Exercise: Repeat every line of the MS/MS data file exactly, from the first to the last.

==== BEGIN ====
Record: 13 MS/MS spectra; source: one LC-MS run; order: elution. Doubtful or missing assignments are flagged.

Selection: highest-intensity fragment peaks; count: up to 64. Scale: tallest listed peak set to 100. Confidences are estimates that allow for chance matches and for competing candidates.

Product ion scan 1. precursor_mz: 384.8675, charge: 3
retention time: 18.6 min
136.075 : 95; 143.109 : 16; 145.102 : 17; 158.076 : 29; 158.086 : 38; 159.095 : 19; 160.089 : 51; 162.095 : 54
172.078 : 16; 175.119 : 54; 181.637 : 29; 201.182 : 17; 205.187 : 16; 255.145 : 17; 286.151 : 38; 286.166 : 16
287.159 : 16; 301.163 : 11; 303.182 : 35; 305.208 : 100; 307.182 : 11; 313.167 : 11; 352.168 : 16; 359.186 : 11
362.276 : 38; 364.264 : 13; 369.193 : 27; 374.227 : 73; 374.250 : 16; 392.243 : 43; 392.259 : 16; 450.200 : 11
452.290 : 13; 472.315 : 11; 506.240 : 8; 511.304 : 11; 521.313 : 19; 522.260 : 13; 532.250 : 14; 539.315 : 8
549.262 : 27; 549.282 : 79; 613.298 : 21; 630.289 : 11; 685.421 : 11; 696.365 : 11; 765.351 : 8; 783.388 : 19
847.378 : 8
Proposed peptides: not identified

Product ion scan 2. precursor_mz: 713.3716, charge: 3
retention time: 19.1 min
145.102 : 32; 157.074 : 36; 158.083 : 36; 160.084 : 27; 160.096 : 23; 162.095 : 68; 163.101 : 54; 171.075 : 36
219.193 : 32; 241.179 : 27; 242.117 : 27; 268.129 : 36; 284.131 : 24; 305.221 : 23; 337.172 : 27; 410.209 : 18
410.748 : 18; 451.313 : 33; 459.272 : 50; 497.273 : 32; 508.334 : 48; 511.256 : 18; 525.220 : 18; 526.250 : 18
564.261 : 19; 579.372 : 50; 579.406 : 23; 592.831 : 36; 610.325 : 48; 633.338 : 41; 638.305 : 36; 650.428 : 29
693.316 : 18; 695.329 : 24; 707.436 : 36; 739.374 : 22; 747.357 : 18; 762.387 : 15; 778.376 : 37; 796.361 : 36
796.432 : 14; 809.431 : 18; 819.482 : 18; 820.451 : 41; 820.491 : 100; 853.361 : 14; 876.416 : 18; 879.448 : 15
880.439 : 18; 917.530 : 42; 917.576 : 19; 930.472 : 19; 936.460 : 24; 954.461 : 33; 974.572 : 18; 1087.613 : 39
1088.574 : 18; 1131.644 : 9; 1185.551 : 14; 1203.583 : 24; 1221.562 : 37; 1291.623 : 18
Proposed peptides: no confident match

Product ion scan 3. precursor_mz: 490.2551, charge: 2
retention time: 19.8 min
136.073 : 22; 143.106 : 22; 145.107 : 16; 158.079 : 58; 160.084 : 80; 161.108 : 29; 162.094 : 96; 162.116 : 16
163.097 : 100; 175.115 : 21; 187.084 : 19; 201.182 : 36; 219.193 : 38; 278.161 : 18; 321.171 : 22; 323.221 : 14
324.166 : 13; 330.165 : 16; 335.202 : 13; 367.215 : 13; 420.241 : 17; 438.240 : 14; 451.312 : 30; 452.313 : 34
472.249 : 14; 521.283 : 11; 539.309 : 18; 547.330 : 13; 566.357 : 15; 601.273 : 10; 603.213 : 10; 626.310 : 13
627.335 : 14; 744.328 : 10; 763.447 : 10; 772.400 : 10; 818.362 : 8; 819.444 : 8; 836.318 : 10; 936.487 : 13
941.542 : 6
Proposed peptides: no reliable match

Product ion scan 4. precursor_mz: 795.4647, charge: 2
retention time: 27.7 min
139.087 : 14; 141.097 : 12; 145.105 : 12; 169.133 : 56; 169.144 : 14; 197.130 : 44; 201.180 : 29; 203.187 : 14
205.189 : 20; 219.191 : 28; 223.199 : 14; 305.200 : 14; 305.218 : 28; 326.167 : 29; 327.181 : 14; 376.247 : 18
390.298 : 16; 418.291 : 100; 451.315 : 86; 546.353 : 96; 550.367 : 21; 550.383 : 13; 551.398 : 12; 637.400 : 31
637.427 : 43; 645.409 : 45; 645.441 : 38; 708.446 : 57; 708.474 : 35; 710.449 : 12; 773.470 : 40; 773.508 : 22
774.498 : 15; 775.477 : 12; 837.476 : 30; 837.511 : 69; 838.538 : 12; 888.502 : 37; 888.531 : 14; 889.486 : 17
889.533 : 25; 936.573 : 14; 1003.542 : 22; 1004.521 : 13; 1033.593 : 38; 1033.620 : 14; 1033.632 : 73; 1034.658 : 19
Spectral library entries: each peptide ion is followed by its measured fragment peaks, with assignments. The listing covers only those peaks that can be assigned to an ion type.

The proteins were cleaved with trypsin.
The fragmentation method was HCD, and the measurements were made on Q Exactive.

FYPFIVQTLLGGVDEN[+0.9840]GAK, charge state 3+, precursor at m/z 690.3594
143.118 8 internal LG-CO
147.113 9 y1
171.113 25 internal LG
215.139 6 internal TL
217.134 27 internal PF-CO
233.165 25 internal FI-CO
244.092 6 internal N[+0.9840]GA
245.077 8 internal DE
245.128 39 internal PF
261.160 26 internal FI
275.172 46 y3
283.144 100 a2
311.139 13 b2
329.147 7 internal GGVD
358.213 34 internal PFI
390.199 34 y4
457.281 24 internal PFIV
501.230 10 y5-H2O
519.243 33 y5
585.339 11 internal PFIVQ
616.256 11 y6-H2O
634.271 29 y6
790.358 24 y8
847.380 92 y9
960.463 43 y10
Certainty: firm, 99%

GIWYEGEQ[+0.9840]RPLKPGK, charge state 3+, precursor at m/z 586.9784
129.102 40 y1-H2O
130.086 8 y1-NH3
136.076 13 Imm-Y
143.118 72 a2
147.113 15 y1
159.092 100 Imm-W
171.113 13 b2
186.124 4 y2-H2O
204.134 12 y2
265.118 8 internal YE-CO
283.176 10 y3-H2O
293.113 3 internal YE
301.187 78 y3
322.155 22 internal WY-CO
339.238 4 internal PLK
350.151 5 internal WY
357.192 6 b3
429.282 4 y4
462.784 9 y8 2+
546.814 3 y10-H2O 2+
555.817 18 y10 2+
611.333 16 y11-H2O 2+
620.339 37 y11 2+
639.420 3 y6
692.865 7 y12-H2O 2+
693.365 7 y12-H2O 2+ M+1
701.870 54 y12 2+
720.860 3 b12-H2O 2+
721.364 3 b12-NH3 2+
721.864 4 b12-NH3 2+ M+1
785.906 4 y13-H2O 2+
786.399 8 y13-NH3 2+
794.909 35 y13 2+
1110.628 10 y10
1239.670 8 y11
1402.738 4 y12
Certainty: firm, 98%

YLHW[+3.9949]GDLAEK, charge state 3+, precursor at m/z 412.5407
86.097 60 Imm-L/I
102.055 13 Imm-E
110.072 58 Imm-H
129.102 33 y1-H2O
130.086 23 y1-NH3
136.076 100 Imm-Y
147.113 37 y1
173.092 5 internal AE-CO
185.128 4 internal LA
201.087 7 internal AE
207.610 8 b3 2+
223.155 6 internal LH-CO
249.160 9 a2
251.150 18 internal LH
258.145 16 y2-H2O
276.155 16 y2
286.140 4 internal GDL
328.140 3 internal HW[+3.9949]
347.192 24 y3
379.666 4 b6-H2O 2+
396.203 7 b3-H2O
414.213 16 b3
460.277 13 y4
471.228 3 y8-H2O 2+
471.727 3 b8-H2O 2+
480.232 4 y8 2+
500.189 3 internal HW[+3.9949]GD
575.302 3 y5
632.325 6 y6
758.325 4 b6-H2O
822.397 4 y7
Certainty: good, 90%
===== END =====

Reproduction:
Record: 13 MS/MS spectra; source: one LC-MS run; order: elution. Doubtful or missing assignments are flagged.

Selection: highest-intensity fragment peaks; count: up to 64. Scale: tallest listed peak set to 100. Confidences are estimates that allow for chance matches and for competing candidates.

Product ion scan 1. precursor_mz: 384.8675, charge: 3
retention time: 18.6 min
136.075 : 95; 143.109 : 16; 145.102 : 17; 158.076 : 29; 158.086 : 38; 159.095 : 19; 160.089 : 51; 162.095 : 54
172.078 : 16; 175.119 : 54; 181.637 : 29; 201.182 : 17; 205.187 : 16; 255.145 : 17; 286.151 : 38; 286.166 : 16
287.159 : 16; 301.163 : 11; 303.182 : 35; 305.208 : 100; 307.182 : 11; 313.167 : 11; 352.168 : 16; 359.186 : 11
362.276 : 38; 364.264 : 13; 369.193 : 27; 374.227 : 73; 374.250 : 16; 392.243 : 43; 392.259 : 16; 450.200 : 11
452.290 : 13; 472.315 : 11; 506.240 : 8; 511.304 : 11; 521.313 : 19; 522.260 : 13; 532.250 : 14; 539.315 : 8
549.262 : 27; 549.282 : 79; 613.298 : 21; 630.289 : 11; 685.421 : 11; 696.365 : 11; 765.351 : 8; 783.388 : 19
847.378 : 8
Proposed peptides: not identified

Product ion scan 2. precursor_mz: 713.3716, charge: 3
retention time: 19.1 min
145.102 : 32; 157.074 : 36; 158.083 : 36; 160.084 : 27; 160.096 : 23; 162.095 : 68; 163.101 : 54; 171.075 : 36
219.193 : 32; 241.179 : 27; 242.117 : 27; 268.129 : 36; 284.131 : 24; 305.221 : 23; 337.172 : 27; 410.209 : 18
410.748 : 18; 451.313 : 33; 459.272 : 50; 497.273 : 32; 508.334 : 48; 511.256 : 18; 525.220 : 18; 526.250 : 18
564.261 : 19; 579.372 : 50; 579.406 : 23; 592.831 : 36; 610.325 : 48; 633.338 : 41; 638.305 : 36; 650.428 : 29
693.316 : 18; 695.329 : 24; 707.436 : 36; 739.374 : 22; 747.357 : 18; 762.387 : 15; 778.376 : 37; 796.361 : 36
796.432 : 14; 809.431 : 18; 819.482 : 18; 820.451 : 41; 820.491 : 100; 853.361 : 14; 876.416 : 18; 879.448 : 15
880.439 : 18; 917.530 : 42; 917.576 : 19; 930.472 : 19; 936.460 : 24; 954.461 : 33; 974.572 : 18; 1087.613 : 39
1088.574 : 18; 1131.644 : 9; 1185.551 : 14; 1203.583 : 24; 1221.562 : 37; 1291.623 : 18
Proposed peptides: no confident match

Product ion scan 3. precursor_mz: 490.2551, charge: 2
retention time: 19.8 min
136.073 : 22; 143.106 : 22; 145.107 : 16; 158.079 : 58; 160.084 : 80; 161.108 : 29; 162.094 : 96; 162.116 : 16
163.097 : 100; 175.115 : 21; 187.084 : 19; 201.182 : 36; 219.193 : 38; 278.161 : 18; 321.171 : 22; 323.221 : 14
324.166 : 13; 330.165 : 16; 335.202 : 13; 367.215 : 13; 420.241 : 17; 438.240 : 14; 451.312 : 30; 452.313 : 34
472.249 : 14; 521.283 : 11; 539.309 : 18; 547.330 : 13; 566.357 : 15; 601.273 : 10; 603.213 : 10; 626.310 : 13
627.335 : 14; 744.328 : 10; 763.447 : 10; 772.400 : 10; 818.362 : 8; 819.444 : 8; 836.318 : 10; 936.487 : 13
941.542 : 6
Proposed peptides: no reliable match

Product ion scan 4. precursor_mz: 795.4647, charge: 2
retention time: 27.7 min
139.087 : 14; 141.097 : 12; 145.105 : 12; 169.133 : 56; 169.144 : 14; 197.130 : 44; 201.180 : 29; 203.187 : 14
205.189 : 20; 219.191 : 28; 223.199 : 14; 305.200 : 14; 305.218 : 28; 326.167 : 29; 327.181 : 14; 376.247 : 18
390.298 : 16; 418.291 : 100; 451.315 : 86; 546.353 : 96; 550.367 : 21; 550.383 : 13; 551.398 : 12; 637.400 : 31
637.427 : 43; 645.409 : 45; 645.441 : 38; 708.446 : 57; 708.474 : 35; 710.449 : 12; 773.470 : 40; 773.508 : 22
774.498 : 15; 775.477 : 12; 837.476 : 30; 837.511 : 69; 838.538 : 12; 888.502 : 37; 888.531 : 14; 889.486 : 17
889.533 : 25; 936.573 : 14; 1003.542 : 22; 1004.521 : 13; 1033.593 : 38; 1033.620 : 14; 1033.632 : 73; 1034.658 : 19
Spectral library entries: each peptide ion is followed by its measured fragment peaks, with assignments. The listing covers only those peaks that can be assigned to an ion type.

The proteins were cleaved with trypsin.
The fragmentation method was HCD, and the measurements were made on Q Exactive.

FYPFIVQTLLGGVDEN[+0.9840]GAK, charge state 3+, precursor at m/z 690.3594
143.118 8 internal LG-CO
147.113 9 y1
171.113 25 internal LG
215.139 6 internal TL
217.134 27 internal PF-CO
233.165 25 internal FI-CO
244.092 6 internal N[+0.9840]GA
245.077 8 internal DE
245.128 39 internal PF
261.160 26 internal FI
275.172 46 y3
283.144 100 a2
311.139 13 b2
329.147 7 internal GGVD
358.213 34 internal PFI
390.199 34 y4
457.281 24 internal PFIV
501.230 10 y5-H2O
519.243 33 y5
585.339 11 internal PFIVQ
616.256 11 y6-H2O
634.271 29 y6
790.358 24 y8
847.380 92 y9
960.463 43 y10
Certainty: firm, 99%

GIWYEGEQ[+0.9840]RPLKPGK, charge state 3+, precursor at m/z 586.9784
129.102 40 y1-H2O
130.086 8 y1-NH3
136.076 13 Imm-Y
143.118 72 a2
147.113 15 y1
159.092 100 Imm-W
171.113 13 b2
186.124 4 y2-H2O
204.134 12 y2
265.118 8 internal YE-CO
283.176 10 y3-H2O
293.113 3 internal YE
301.187 78 y3
322.155 22 internal WY-CO
339.238 4 internal PLK
350.151 5 internal WY
357.192 6 b3
429.282 4 y4
462.784 9 y8 2+
546.814 3 y10-H2O 2+
555.817 18 y10 2+
611.333 16 y11-H2O 2+
620.339 37 y11 2+
639.420 3 y6
692.865 7 y12-H2O 2+
693.365 7 y12-H2O 2+ M+1
701.870 54 y12 2+
720.860 3 b12-H2O 2+
721.364 3 b12-NH3 2+
721.864 4 b12-NH3 2+ M+1
785.906 4 y13-H2O 2+
786.399 8 y13-NH3 2+
794.909 35 y13 2+
1110.628 10 y10
1239.670 8 y11
1402.738 4 y12
Certainty: firm, 98%

YLHW[+3.9949]GDLAEK, charge state 3+, precursor at m/z 412.5407
86.097 60 Imm-L/I
102.055 13 Imm-E
110.072 58 Imm-H
129.102 33 y1-H2O
130.086 23 y1-NH3
136.076 100 Imm-Y
147.113 37 y1
173.092 5 internal AE-CO
185.128 4 internal LA
201.087 7 internal AE
207.610 8 b3 2+
223.155 6 internal LH-CO
249.160 9 a2
251.150 18 internal LH
258.145 16 y2-H2O
276.155 16 y2
286.140 4 internal GDL
328.140 3 internal HW[+3.9949]
347.192 24 y3
379.666 4 b6-H2O 2+
396.203 7 b3-H2O
414.213 16 b3
460.277 13 y4
471.228 3 y8-H2O 2+
471.727 3 b8-H2O 2+
480.232 4 y8 2+
500.189 3 internal HW[+3.9949]GD
575.302 3 y5
632.325 6 y6
758.325 4 b6-H2O
822.397 4 y7
Certainty: good, 90%